Make Your Own Biscuit Mix

Even more simple biscuit recipes

If you make biscuits or scones frequently, make up this mix and keep it in the fridge, then all you need to do to make biscuits is to add milk or water, mix and bake.

8.5 cups all-purpose flour

1 tbsp baking powder

1 tbsp salt

2 tsp cream of tartar

1 tsp baking soda

1 1/2 cups dried milk

2 1/4 cups vegetable shortening, butter or margarine

Mix all the dry ingredients together, then cut in the fat by hand or in a food processor. Store in the fridge and use within 10-12 weeks.

Wholewheat version

8.5 cups wholewheat flour

6 tbsp baking powder

1 tsp salt

2 tsp cream of tartar

1 tsp baking soda

1 1/2 cups dried milk

2 cups vegetable shortening, butter or margarine

To make rolled biscuits

Preheat oven to 450F. Combine 3 cups of mix and up to 2/3 cup milk or water in a large bowl. Let dough stand for a few minutes. Knead dough lightly on a floured surface about 15 times. Roll or pat out to 1/2" thickness, cut into triangles with a knife or rounds with a cookie cutter. Place 2" apart on an ungreased baking sheet (you can flour the sheet), bake 10-12 mins. Makes 12.

To make drop biscuits (even easier!)

Preheat oven to 450F and flour a baking sheet. Combine 3 cups of mix and up to 3/4 cup milk or water in a bowl to make a soft sticky dough. Drop the dough by tablespoonfuls onto the baking sheet and bake 10-12 mins until golden brown. Makes 12.

Making biscuits on video

Do you make biscuits or scones? - What's your favorite thing to add to them?

    0 of 8192 characters used
    Post Comment

    • profile image

      nonya222 4 years ago

      Thank you! Finally made scones that didn't resemble driveway pavers.

    • profile image

      anonymous 4 years ago

      Phew, they turned out! They don't look as good as Mom's, but taste delicious. Should be yummy with my homemade beef stew tonight

    • profile image

      anonymous 4 years ago

      Thank you for this lens! First, I am far from a baker, not much into breads, deserts, etc. But I was going to try making my mom's Feather Light Biscuits recipe, I had a craving LOL, and her recipe called for hard margarine. OMG, I haven't seen that in many years. So wasn't sure whether to use butter or something else. Mom's recipe is a little different in quantities than your Speedy Biscuits, but the ingredients are close enough. So thank you... will let you know how they turn out LOL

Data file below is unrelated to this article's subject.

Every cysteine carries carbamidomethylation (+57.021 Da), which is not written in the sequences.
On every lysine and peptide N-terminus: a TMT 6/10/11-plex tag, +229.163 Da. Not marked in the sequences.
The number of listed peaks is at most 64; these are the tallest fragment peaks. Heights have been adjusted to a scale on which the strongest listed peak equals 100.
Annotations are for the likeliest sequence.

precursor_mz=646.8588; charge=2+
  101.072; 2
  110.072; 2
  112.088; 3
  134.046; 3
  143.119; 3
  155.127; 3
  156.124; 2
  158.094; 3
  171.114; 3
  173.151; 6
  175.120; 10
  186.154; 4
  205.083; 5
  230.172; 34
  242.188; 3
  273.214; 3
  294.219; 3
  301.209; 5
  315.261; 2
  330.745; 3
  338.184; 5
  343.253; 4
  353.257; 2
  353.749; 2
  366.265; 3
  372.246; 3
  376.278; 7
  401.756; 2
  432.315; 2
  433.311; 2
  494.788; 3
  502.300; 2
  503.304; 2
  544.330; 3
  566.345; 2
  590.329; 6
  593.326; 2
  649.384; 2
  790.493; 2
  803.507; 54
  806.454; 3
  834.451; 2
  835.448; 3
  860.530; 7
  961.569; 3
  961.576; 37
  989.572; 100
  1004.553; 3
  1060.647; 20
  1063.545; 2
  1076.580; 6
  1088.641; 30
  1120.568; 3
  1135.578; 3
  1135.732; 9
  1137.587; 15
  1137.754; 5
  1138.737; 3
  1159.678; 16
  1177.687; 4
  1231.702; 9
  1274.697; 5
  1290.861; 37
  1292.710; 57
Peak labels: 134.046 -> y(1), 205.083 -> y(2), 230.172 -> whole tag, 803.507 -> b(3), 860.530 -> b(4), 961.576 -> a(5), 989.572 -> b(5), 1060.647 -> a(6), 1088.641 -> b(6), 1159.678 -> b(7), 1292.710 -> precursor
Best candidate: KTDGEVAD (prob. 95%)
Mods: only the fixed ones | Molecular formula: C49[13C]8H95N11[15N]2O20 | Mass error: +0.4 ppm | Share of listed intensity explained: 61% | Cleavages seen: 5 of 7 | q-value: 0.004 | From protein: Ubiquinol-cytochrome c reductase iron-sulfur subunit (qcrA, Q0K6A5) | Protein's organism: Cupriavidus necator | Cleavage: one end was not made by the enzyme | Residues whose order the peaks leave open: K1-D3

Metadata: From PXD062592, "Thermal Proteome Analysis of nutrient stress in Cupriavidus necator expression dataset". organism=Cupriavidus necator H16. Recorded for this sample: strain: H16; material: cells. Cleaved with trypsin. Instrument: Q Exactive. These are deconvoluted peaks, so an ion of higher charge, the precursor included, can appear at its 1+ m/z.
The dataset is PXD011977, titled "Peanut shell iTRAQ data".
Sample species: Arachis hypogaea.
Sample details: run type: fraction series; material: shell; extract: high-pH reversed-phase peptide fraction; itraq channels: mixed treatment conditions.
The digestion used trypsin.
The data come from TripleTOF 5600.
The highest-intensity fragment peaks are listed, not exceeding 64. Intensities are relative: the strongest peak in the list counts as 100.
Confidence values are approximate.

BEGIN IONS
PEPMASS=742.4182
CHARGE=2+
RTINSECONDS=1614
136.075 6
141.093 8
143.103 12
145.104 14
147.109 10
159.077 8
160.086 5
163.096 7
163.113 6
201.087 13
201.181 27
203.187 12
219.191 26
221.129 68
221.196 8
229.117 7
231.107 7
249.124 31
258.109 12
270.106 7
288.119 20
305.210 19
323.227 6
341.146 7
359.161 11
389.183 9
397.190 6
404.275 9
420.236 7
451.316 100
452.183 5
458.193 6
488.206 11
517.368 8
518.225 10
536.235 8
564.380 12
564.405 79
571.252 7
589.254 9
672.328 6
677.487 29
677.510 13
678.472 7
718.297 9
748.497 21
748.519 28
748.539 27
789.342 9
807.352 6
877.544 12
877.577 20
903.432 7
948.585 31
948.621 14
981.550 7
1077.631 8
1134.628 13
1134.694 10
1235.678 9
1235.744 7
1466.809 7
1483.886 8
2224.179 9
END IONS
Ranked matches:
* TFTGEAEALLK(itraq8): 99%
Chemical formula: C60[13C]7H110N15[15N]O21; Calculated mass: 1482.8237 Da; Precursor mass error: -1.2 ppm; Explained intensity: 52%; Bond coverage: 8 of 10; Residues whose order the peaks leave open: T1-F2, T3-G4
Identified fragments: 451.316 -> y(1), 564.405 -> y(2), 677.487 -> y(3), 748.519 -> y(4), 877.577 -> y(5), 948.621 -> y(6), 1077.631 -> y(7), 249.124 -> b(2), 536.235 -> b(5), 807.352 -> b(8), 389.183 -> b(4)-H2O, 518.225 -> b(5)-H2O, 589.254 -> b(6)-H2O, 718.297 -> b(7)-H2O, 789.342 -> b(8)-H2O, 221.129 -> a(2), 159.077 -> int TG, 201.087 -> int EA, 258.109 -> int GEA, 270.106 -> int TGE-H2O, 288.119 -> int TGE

• Vikk Simmons profile image

      'Vikk Simmons 4 years ago from Houston

      Love biscuits and scones. I come from a hot tea-drinking family as my mom and grandmother had their share of cuppas each day.

    • profile image

      anonymous 5 years ago

      Love to top them with sausage gravy.

    • ramonabeckbritman profile image

      Ramona 5 years ago from Arkansas

      I'm not very good at making biscuits. They always come out hard as a brick.

    • Joy Neasley profile image

      Joy Neasley 5 years ago from Nashville, TN

      I love making biscuits...but I cannot find shortening here in China.

    • Cdoimne profile image

      Cdoimne 5 years ago

      Great lens! I absolutely love biscuits!

    • fathomblueEG profile image

      fathomblueEG 5 years ago

      I make homemade biscuits and I love to top them with butter and homemade jam or honey and butter. Homemade is the best always!!

    • profile image

      anonymous 5 years ago

      Can't beat home made scones. So easy to make once you know how!

    • profile image

      teresa-carol-spencer-cook 5 years ago

      great lens! maybe I can actually make biscuits now

    • walclan profile image

      walclan 5 years ago

      I now know what an American biscuit is! They look just like scones. We call cookies, biscuits.

      I will make up the recipes. Nice lens!

    • profile image

      anonymous 6 years ago

      I used the "speedy biscuit in food processer" - except I made them by hand - recipe and doubled it to make 24. I ended up using more milk then was called for (on purpose) and less baking powder (by accident). They're in the oven now. I hope it turns out okay!

    • journey103 profile image

      journey103 6 years ago from USA

      Very Yummy!

    • profile image

      RecipePublishing 6 years ago

      Oh how yummy!

    • MamaBelle profile image

      Francis Luxford 6 years ago from United Kingdom

      Mmmm, these look really tasty. Delicious lens!

    • catherinelovestv profile image

      catherinelovestv 6 years ago